It did not rain last night, for the first time since we came here. What a difference sunshine makes to the day in prospect! Even the thought of a number of tiresome jobs cannot put down the little bubble of enthusiasm that rises to the surface when the sun is shining. It is ironic that this change in the weather, short-lived though it may prove to be, should have co-incided with the feast of St John the Baptist and the turn of the year, when the days begin to grow shorter. It is as if God is reminding us that his light is always there and will shine for us when he chooses. We grumble about the weather or make jokes about the drought, but I like to think that this morning there is a huge smile on the face of God. He has surprised us yet again.
Jokes about the drought are frequent. Ever since it was declared, it seems, we have had nothing but rain. April was the wettest on record for a century; it was followed by an unusually wet May. Even now the skies pour down; so why not celebrate rain and sing its praises?
It is a grey morning here in Herefordshire, but the raindrops skittering down the window panes are more brilliant than the Queen’s ‘river pageant dress’ as they trace their delicate patterns of silver and crystal down the glass. Step outside, and the rain feels warm and fresh on one’s face. The earth is soaking up the rain, with grass and trees bending under its weight. From the undergrowth comes the unmistakable smell of wet earth and lush vegetation. One can almost hear the grass growing at one’s feet. Everything is vibrant with life.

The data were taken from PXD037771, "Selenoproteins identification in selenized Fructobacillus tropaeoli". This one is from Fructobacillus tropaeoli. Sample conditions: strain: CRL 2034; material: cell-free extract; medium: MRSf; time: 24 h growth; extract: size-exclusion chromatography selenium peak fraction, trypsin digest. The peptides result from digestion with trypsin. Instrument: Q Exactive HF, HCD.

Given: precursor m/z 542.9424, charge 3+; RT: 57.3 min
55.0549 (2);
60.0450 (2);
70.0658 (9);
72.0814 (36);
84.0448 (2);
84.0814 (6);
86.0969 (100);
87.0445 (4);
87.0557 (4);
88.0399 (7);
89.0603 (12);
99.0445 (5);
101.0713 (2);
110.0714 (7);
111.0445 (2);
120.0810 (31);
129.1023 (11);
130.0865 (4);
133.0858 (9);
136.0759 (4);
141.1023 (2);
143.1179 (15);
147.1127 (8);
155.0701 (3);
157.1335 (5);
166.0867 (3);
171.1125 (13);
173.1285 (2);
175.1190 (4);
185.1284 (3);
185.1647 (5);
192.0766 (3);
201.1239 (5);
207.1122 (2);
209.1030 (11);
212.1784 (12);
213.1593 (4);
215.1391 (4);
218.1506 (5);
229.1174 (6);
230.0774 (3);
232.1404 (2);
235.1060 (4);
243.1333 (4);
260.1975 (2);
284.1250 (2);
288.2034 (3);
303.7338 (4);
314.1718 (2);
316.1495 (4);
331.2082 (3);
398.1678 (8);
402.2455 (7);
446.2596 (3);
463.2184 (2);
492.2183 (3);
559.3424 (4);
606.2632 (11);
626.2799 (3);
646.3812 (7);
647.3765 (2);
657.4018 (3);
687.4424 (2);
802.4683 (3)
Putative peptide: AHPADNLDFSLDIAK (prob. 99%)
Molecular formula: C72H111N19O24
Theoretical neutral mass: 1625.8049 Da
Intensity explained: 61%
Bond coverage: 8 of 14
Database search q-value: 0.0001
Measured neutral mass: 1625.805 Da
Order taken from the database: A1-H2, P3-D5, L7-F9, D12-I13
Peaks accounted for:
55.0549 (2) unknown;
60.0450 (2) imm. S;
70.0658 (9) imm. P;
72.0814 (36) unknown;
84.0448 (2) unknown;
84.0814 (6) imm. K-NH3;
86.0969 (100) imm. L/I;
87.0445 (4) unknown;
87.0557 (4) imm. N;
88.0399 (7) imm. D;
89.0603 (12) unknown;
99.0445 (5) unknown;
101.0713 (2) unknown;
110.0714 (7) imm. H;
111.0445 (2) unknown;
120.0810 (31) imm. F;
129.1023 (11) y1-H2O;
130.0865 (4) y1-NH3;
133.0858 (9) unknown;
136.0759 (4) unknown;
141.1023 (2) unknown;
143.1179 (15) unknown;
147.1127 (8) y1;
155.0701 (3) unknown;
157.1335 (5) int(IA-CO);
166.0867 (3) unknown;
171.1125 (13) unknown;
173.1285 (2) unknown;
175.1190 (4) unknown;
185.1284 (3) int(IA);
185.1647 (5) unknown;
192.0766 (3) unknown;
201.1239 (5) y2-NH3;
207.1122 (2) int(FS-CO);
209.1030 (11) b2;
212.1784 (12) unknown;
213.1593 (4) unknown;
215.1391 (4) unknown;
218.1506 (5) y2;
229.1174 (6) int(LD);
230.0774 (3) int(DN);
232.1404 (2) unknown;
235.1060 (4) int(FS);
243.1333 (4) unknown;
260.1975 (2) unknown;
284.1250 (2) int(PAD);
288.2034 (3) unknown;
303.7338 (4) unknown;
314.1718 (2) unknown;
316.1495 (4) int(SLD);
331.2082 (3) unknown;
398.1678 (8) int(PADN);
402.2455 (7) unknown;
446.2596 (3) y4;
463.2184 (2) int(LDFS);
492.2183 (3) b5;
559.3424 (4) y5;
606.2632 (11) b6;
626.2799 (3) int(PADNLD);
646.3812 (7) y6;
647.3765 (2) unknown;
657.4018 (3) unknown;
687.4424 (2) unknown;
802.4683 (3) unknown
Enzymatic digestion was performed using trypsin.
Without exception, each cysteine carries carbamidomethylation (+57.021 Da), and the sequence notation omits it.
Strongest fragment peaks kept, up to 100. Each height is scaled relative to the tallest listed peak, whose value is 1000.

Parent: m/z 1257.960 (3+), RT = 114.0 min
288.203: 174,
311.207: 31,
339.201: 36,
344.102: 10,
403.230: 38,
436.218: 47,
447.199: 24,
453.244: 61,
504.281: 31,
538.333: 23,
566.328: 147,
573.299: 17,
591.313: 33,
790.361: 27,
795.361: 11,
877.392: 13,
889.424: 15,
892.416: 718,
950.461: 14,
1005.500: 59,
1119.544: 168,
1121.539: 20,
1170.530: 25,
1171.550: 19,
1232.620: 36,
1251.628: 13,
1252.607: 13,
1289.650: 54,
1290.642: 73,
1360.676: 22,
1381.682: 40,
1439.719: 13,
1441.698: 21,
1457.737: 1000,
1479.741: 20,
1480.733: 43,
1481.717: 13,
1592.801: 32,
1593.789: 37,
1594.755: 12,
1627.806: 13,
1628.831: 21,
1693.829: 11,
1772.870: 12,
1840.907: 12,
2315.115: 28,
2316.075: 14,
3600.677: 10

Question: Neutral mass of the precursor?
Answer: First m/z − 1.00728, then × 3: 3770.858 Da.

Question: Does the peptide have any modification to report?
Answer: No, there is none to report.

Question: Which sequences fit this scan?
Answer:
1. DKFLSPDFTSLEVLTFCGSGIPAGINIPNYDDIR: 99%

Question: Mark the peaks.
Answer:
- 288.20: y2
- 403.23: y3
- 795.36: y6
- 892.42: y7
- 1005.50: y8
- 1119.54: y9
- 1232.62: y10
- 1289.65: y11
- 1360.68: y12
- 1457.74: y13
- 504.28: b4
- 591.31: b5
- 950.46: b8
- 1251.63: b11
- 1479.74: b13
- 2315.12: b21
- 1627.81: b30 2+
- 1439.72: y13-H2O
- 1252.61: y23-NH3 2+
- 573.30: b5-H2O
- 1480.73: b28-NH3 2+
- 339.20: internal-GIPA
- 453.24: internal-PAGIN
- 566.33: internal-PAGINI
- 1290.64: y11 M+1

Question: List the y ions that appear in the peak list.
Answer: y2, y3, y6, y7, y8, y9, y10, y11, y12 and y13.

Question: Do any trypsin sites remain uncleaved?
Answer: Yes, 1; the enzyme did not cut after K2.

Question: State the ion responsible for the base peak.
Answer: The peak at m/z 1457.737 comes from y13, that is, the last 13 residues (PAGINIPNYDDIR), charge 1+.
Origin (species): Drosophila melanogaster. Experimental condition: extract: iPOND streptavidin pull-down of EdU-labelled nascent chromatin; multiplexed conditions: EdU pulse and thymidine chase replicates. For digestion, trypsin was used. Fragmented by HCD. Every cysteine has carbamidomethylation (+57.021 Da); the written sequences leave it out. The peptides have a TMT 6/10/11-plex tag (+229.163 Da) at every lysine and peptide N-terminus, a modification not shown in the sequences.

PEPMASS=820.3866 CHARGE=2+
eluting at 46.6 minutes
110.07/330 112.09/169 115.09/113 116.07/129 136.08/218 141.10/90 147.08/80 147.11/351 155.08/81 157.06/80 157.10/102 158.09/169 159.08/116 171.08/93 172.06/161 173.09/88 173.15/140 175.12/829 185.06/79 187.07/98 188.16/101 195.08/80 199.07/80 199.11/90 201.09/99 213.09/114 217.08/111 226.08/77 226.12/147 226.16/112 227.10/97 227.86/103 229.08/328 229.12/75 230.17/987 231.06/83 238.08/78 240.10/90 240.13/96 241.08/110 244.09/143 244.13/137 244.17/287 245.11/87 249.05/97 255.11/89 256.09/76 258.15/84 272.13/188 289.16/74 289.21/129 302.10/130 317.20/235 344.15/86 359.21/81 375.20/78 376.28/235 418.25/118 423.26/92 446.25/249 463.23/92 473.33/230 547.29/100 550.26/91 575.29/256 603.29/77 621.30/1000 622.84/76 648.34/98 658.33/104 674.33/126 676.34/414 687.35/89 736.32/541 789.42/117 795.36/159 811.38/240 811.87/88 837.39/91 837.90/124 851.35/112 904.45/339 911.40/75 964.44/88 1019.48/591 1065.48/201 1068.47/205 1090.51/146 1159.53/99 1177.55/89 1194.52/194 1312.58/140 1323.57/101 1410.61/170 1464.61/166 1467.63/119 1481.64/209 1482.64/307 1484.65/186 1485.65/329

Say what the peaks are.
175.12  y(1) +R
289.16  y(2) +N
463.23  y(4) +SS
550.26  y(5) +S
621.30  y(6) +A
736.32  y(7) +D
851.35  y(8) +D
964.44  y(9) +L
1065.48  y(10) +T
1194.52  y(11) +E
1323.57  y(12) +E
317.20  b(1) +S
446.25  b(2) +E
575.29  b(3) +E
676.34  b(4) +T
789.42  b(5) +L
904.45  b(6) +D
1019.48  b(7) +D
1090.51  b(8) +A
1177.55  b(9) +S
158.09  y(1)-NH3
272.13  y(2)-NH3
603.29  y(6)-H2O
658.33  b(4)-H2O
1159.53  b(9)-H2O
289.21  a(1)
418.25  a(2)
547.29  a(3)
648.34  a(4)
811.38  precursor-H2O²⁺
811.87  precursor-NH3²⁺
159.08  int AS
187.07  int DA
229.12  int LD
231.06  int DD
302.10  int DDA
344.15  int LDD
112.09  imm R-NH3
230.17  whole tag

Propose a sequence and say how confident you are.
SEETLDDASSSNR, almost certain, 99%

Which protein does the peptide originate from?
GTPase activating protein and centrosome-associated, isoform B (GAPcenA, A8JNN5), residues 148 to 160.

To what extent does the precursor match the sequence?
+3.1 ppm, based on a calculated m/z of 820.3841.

In the Bible rain is always seen as a precious gift, giving life and freshness to the earth. As befits a nation of desert-dwellers, the Israelites celebrated rain as a blessing, to be longed for in time of drought, praised as spring rain and autumn rain, gloried in as a sign of God’s gift of fertility and growth. Like them, we pray for the heavens to rain down the Just One, liken the action of the Word of God to the rain doing its work on the earth, acknowledge Christ to be Lord of sky and storm.
We are glad of the rain, for two dry winters have reminded us that it is not a gift to be taken for granted. As we sing in the Canticle of Daniel, ‘springs and showers, bless the Lord’; and as Fr Baker reminds us in Sancta Sophia, we are called to ‘praise the Lord amidst the noise of the water-spouts’. A cheering thought as we raise our ‘brollies yet again.